When he finally climbs out of bed he starts gathering up all his scavenged toys a miniature solar system, a modified gramophone, a foot-pump for putting air back into dying baby birds which he loads into his new flying sleigh. Its a stormy winter night, and an umbrella stuck to the tip of the sleigh catches the wind and sends him airborne. The people of the town pretend to be asleep so as not to encourage the drunken lunatic as Santa drops his creations at random onto the streets below. Santas discovered passed out in the snow the next morning, and though they find the presents pleasant enough, the people of the town declare the day a holiday more for the snow drifts than for the sentiment.
Green animated Hadacol Christmas to an audio track of him reading the story live to a club audience accompanied by members of Califone, a roots/folk/noise combo on Thrill Jockey records. Green doesnt have much to say about his technique, but the background looks like painted Kraft paper and the characters are funky hairball line drawings on cels, all shot on digital video with some wickedly fluctuating light sources. The kicker is that the cels arent standard size and they arent registered Green shoots off the table, straight-on or at an angle as need be, and cels are just one of any number of objects appearing under camera alongside real tree branches and cotton balls. The cels range from table-size giants to little squares dancing around the frame, their edges and frame numbers plain to see, with only a swatch of masking tape to hold them down.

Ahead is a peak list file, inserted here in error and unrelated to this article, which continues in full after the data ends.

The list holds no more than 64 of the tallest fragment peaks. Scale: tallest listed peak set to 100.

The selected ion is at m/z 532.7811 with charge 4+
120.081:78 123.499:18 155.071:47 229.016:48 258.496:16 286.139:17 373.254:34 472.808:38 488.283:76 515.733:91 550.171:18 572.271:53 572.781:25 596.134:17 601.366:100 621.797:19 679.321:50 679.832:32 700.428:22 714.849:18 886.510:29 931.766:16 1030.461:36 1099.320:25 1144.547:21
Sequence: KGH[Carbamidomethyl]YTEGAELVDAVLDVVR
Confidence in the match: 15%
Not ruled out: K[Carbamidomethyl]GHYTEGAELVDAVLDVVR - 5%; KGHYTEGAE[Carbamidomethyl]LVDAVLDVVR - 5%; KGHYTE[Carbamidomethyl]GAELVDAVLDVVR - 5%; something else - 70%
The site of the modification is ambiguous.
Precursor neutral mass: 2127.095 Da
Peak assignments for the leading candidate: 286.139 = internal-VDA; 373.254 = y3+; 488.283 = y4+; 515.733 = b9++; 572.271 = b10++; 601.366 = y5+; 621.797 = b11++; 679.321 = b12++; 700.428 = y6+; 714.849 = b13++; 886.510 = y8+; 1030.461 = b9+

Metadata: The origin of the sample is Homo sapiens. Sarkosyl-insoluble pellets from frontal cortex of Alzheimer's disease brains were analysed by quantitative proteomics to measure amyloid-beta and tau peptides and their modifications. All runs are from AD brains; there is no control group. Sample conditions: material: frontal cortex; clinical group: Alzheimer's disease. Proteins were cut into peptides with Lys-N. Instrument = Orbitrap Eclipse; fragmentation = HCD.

The visual metaphors a hanging slaughterhouse hook in the sky for a moon, stuffed crows in an attic playing with their cotton innards are complemented by Greens vocal performance, which has a high-pitched tremolo like the anonymous found cassette fragments on Becks Stereopathetic Soul Manure (Taco trucks were crashed a Sasquatch was eating a burrito). In sound and vision alike its poetic, sweet, deranged, and totally unique, with a stunning final image that derails the sad-sack earth-tone texture of everything preceding it in favor of a candy-colored world where a man with a baton can conduct a chorus of dancing smokestacks. Like Green says in his voiceover, Wondrous things happen all the time, and to sleep through even one of them might cripple your life - but itll come back tomorrow, just more ragged, and with weeds in your teeth and blood all over your hands.
Taylor Jessen is a writer living in Burbank, the city where America gets 75% of its daily supply of Opt-Out Clauses. His long and long-promised production history of the making of Twice Upon a Time will appear in Animation Blast magazine very soon indeed.